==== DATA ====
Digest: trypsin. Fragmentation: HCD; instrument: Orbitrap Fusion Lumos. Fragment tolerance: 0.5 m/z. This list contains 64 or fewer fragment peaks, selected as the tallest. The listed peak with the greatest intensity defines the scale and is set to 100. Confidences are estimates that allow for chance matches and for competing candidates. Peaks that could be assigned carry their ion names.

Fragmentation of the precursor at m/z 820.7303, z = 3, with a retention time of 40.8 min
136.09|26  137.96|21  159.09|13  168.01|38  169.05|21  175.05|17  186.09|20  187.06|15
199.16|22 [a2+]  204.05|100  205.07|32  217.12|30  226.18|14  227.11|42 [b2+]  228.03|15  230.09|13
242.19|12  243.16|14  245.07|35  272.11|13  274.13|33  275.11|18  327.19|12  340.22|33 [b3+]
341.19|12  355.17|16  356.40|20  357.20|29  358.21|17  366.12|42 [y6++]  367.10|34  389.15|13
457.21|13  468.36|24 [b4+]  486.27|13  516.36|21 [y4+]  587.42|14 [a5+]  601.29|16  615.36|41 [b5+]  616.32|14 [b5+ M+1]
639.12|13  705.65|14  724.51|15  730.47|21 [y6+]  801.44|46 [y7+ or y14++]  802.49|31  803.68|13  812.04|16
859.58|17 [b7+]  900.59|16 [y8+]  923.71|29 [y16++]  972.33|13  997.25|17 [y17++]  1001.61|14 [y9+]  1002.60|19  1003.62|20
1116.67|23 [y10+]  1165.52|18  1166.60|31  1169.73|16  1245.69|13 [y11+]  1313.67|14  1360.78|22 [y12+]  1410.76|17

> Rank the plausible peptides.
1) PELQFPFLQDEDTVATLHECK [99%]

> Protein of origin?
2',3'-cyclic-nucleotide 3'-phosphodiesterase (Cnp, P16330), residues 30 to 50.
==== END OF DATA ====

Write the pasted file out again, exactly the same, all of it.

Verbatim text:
Digest: trypsin. Fragmentation: HCD; instrument: Orbitrap Fusion Lumos. Fragment tolerance: 0.5 m/z. This list contains 64 or fewer fragment peaks, selected as the tallest. The listed peak with the greatest intensity defines the scale and is set to 100. Confidences are estimates that allow for chance matches and for competing candidates. Peaks that could be assigned carry their ion names.

Fragmentation of the precursor at m/z 820.7303, z = 3, with a retention time of 40.8 min
136.09|26  137.96|21  159.09|13  168.01|38  169.05|21  175.05|17  186.09|20  187.06|15
199.16|22 [a2+]  204.05|100  205.07|32  217.12|30  226.18|14  227.11|42 [b2+]  228.03|15  230.09|13
242.19|12  243.16|14  245.07|35  272.11|13  274.13|33  275.11|18  327.19|12  340.22|33 [b3+]
341.19|12  355.17|16  356.40|20  357.20|29  358.21|17  366.12|42 [y6++]  367.10|34  389.15|13
457.21|13  468.36|24 [b4+]  486.27|13  516.36|21 [y4+]  587.42|14 [a5+]  601.29|16  615.36|41 [b5+]  616.32|14 [b5+ M+1]
639.12|13  705.65|14  724.51|15  730.47|21 [y6+]  801.44|46 [y7+ or y14++]  802.49|31  803.68|13  812.04|16
859.58|17 [b7+]  900.59|16 [y8+]  923.71|29 [y16++]  972.33|13  997.25|17 [y17++]  1001.61|14 [y9+]  1002.60|19  1003.62|20
1116.67|23 [y10+]  1165.52|18  1166.60|31  1169.73|16  1245.69|13 [y11+]  1313.67|14  1360.78|22 [y12+]  1410.76|17

> Rank the plausible peptides.
1) PELQFPFLQDEDTVATLHECK [99%]

> Protein of origin?
2',3'-cyclic-nucleotide 3'-phosphodiesterase (Cnp, P16330), residues 30 to 50.